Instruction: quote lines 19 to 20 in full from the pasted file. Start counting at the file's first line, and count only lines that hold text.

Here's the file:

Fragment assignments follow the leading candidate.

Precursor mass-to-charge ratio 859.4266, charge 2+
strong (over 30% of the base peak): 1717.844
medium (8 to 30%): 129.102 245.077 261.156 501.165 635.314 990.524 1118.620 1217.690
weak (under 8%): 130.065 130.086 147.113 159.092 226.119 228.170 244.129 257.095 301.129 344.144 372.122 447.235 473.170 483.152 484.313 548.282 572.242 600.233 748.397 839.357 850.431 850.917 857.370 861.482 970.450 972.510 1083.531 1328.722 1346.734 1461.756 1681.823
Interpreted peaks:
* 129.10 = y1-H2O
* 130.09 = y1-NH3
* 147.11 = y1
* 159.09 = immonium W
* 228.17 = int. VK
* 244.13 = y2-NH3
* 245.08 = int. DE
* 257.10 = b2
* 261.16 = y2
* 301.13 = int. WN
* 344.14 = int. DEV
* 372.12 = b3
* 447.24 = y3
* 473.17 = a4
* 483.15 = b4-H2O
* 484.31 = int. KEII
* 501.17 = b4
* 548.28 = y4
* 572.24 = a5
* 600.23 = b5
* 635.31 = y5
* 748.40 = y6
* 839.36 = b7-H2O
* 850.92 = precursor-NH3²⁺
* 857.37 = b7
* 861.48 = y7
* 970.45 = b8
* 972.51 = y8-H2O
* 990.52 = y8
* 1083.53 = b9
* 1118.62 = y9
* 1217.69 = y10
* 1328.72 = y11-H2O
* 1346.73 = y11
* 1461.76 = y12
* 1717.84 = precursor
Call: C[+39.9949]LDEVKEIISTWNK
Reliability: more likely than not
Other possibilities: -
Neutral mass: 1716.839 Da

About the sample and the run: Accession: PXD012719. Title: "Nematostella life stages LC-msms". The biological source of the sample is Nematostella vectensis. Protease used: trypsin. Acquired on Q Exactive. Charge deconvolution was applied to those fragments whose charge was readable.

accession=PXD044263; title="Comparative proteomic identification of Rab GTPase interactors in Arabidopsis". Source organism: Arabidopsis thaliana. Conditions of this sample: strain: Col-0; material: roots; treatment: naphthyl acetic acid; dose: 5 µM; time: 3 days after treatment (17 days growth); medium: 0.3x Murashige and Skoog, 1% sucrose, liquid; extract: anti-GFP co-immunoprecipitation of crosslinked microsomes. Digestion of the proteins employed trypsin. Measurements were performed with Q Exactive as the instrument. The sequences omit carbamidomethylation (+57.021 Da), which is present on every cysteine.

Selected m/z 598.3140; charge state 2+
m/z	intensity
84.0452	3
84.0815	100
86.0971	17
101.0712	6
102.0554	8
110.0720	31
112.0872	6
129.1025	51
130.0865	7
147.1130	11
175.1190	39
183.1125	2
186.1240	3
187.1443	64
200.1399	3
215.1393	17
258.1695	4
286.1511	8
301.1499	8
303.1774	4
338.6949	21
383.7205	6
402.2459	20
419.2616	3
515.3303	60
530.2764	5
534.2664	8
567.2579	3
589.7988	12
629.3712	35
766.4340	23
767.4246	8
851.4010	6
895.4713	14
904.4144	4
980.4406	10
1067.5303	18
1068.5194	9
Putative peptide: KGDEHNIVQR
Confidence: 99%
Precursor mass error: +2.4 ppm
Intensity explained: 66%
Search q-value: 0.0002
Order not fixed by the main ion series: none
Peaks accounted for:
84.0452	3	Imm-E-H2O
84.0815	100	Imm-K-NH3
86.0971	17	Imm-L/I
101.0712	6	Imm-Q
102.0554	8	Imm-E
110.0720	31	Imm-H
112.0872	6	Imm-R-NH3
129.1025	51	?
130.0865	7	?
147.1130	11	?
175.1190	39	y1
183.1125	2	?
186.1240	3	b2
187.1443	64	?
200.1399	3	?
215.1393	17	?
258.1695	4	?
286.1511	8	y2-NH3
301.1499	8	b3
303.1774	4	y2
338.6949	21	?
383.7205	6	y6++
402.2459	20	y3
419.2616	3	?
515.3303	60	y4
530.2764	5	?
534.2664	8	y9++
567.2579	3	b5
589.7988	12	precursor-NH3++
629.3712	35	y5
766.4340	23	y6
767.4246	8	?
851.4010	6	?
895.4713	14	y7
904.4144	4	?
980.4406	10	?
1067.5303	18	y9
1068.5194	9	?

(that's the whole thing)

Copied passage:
* 447.24 = y3
* 473.17 = a4